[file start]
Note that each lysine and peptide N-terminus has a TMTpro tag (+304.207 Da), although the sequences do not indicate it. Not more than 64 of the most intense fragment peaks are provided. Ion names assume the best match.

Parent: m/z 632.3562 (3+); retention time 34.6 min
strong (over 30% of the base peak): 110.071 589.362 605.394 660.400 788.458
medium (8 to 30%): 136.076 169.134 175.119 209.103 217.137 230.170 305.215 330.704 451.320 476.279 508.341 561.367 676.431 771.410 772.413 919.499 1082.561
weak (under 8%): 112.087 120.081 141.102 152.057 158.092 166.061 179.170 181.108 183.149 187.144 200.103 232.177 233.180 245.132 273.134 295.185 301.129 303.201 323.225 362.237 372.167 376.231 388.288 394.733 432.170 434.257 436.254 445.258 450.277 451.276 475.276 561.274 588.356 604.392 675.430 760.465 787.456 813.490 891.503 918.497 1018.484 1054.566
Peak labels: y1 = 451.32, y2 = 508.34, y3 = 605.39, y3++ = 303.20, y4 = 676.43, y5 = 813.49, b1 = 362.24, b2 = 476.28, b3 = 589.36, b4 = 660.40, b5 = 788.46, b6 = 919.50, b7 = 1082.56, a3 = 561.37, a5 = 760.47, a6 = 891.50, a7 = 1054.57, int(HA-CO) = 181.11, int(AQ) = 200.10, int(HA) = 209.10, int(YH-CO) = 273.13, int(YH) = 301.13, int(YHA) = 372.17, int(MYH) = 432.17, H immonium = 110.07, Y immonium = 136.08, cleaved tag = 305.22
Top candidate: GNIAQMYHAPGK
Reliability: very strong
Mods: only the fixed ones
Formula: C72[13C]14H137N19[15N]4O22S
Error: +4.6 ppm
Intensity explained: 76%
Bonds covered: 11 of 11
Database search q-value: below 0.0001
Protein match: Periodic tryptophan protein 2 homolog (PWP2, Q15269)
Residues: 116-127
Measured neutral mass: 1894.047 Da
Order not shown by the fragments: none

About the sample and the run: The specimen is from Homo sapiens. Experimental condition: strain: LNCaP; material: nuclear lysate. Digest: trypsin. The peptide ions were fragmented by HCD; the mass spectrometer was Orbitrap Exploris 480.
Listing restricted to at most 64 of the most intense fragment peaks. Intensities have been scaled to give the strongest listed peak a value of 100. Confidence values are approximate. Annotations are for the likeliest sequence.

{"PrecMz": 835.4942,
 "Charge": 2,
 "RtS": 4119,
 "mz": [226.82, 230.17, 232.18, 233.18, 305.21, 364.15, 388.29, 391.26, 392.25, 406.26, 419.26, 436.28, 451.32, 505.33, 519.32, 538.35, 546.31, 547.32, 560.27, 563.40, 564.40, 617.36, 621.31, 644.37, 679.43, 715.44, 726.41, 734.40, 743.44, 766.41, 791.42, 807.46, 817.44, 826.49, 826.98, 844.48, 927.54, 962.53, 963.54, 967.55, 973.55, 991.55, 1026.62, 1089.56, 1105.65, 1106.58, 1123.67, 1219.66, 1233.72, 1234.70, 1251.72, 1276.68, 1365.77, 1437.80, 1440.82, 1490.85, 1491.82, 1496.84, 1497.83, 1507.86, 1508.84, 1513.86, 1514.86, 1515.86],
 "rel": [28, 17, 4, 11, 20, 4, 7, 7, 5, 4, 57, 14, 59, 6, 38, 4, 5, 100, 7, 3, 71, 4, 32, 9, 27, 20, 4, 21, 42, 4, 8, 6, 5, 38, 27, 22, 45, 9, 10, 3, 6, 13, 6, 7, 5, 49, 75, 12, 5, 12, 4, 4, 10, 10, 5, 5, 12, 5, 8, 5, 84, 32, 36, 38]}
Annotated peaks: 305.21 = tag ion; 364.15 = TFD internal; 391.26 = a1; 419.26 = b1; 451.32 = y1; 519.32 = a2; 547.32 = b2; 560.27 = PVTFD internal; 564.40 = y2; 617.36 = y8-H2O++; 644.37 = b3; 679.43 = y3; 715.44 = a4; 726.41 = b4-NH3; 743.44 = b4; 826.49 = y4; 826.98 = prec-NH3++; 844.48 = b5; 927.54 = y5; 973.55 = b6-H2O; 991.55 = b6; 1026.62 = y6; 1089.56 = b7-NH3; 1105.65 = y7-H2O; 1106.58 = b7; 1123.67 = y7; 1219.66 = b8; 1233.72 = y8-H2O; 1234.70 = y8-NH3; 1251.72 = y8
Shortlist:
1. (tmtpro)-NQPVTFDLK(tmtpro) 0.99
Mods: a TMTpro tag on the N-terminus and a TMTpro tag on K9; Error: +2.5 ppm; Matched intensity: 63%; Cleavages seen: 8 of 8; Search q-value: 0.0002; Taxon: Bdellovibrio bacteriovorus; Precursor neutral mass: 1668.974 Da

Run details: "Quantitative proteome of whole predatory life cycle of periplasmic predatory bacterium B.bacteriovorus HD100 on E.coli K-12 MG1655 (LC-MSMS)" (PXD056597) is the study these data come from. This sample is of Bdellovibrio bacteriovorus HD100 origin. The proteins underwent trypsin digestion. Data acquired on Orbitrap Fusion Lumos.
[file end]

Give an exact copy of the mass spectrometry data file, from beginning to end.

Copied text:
Note that each lysine and peptide N-terminus has a TMTpro tag (+304.207 Da), although the sequences do not indicate it. Not more than 64 of the most intense fragment peaks are provided. Ion names assume the best match.

Parent: m/z 632.3562 (3+); retention time 34.6 min
strong (over 30% of the base peak): 110.071 589.362 605.394 660.400 788.458
medium (8 to 30%): 136.076 169.134 175.119 209.103 217.137 230.170 305.215 330.704 451.320 476.279 508.341 561.367 676.431 771.410 772.413 919.499 1082.561
weak (under 8%): 112.087 120.081 141.102 152.057 158.092 166.061 179.170 181.108 183.149 187.144 200.103 232.177 233.180 245.132 273.134 295.185 301.129 303.201 323.225 362.237 372.167 376.231 388.288 394.733 432.170 434.257 436.254 445.258 450.277 451.276 475.276 561.274 588.356 604.392 675.430 760.465 787.456 813.490 891.503 918.497 1018.484 1054.566
Peak labels: y1 = 451.32, y2 = 508.34, y3 = 605.39, y3++ = 303.20, y4 = 676.43, y5 = 813.49, b1 = 362.24, b2 = 476.28, b3 = 589.36, b4 = 660.40, b5 = 788.46, b6 = 919.50, b7 = 1082.56, a3 = 561.37, a5 = 760.47, a6 = 891.50, a7 = 1054.57, int(HA-CO) = 181.11, int(AQ) = 200.10, int(HA) = 209.10, int(YH-CO) = 273.13, int(YH) = 301.13, int(YHA) = 372.17, int(MYH) = 432.17, H immonium = 110.07, Y immonium = 136.08, cleaved tag = 305.22
Top candidate: GNIAQMYHAPGK
Reliability: very strong
Mods: only the fixed ones
Formula: C72[13C]14H137N19[15N]4O22S
Error: +4.6 ppm
Intensity explained: 76%
Bonds covered: 11 of 11
Database search q-value: below 0.0001
Protein match: Periodic tryptophan protein 2 homolog (PWP2, Q15269)
Residues: 116-127
Measured neutral mass: 1894.047 Da
Order not shown by the fragments: none

About the sample and the run: The specimen is from Homo sapiens. Experimental condition: strain: LNCaP; material: nuclear lysate. Digest: trypsin. The peptide ions were fragmented by HCD; the mass spectrometer was Orbitrap Exploris 480.
Listing restricted to at most 64 of the most intense fragment peaks. Intensities have been scaled to give the strongest listed peak a value of 100. Confidence values are approximate. Annotations are for the likeliest sequence.

{"PrecMz": 835.4942,
 "Charge": 2,
 "RtS": 4119,
 "mz": [226.82, 230.17, 232.18, 233.18, 305.21, 364.15, 388.29, 391.26, 392.25, 406.26, 419.26, 436.28, 451.32, 505.33, 519.32, 538.35, 546.31, 547.32, 560.27, 563.40, 564.40, 617.36, 621.31, 644.37, 679.43, 715.44, 726.41, 734.40, 743.44, 766.41, 791.42, 807.46, 817.44, 826.49, 826.98, 844.48, 927.54, 962.53, 963.54, 967.55, 973.55, 991.55, 1026.62, 1089.56, 1105.65, 1106.58, 1123.67, 1219.66, 1233.72, 1234.70, 1251.72, 1276.68, 1365.77, 1437.80, 1440.82, 1490.85, 1491.82, 1496.84, 1497.83, 1507.86, 1508.84, 1513.86, 1514.86, 1515.86],
 "rel": [28, 17, 4, 11, 20, 4, 7, 7, 5, 4, 57, 14, 59, 6, 38, 4, 5, 100, 7, 3, 71, 4, 32, 9, 27, 20, 4, 21, 42, 4, 8, 6, 5, 38, 27, 22, 45, 9, 10, 3, 6, 13, 6, 7, 5, 49, 75, 12, 5, 12, 4, 4, 10, 10, 5, 5, 12, 5, 8, 5, 84, 32, 36, 38]}
Annotated peaks: 305.21 = tag ion; 364.15 = TFD internal; 391.26 = a1; 419.26 = b1; 451.32 = y1; 519.32 = a2; 547.32 = b2; 560.27 = PVTFD internal; 564.40 = y2; 617.36 = y8-H2O++; 644.37 = b3; 679.43 = y3; 715.44 = a4; 726.41 = b4-NH3; 743.44 = b4; 826.49 = y4; 826.98 = prec-NH3++; 844.48 = b5; 927.54 = y5; 973.55 = b6-H2O; 991.55 = b6; 1026.62 = y6; 1089.56 = b7-NH3; 1105.65 = y7-H2O; 1106.58 = b7; 1123.67 = y7; 1219.66 = b8; 1233.72 = y8-H2O; 1234.70 = y8-NH3; 1251.72 = y8
Shortlist:
1. (tmtpro)-NQPVTFDLK(tmtpro) 0.99
Mods: a TMTpro tag on the N-terminus and a TMTpro tag on K9; Error: +2.5 ppm; Matched intensity: 63%; Cleavages seen: 8 of 8; Search q-value: 0.0002; Taxon: Bdellovibrio bacteriovorus; Precursor neutral mass: 1668.974 Da

Run details: "Quantitative proteome of whole predatory life cycle of periplasmic predatory bacterium B.bacteriovorus HD100 on E.coli K-12 MG1655 (LC-MSMS)" (PXD056597) is the study these data come from. This sample is of Bdellovibrio bacteriovorus HD100 origin. The proteins underwent trypsin digestion. Data acquired on Orbitrap Fusion Lumos.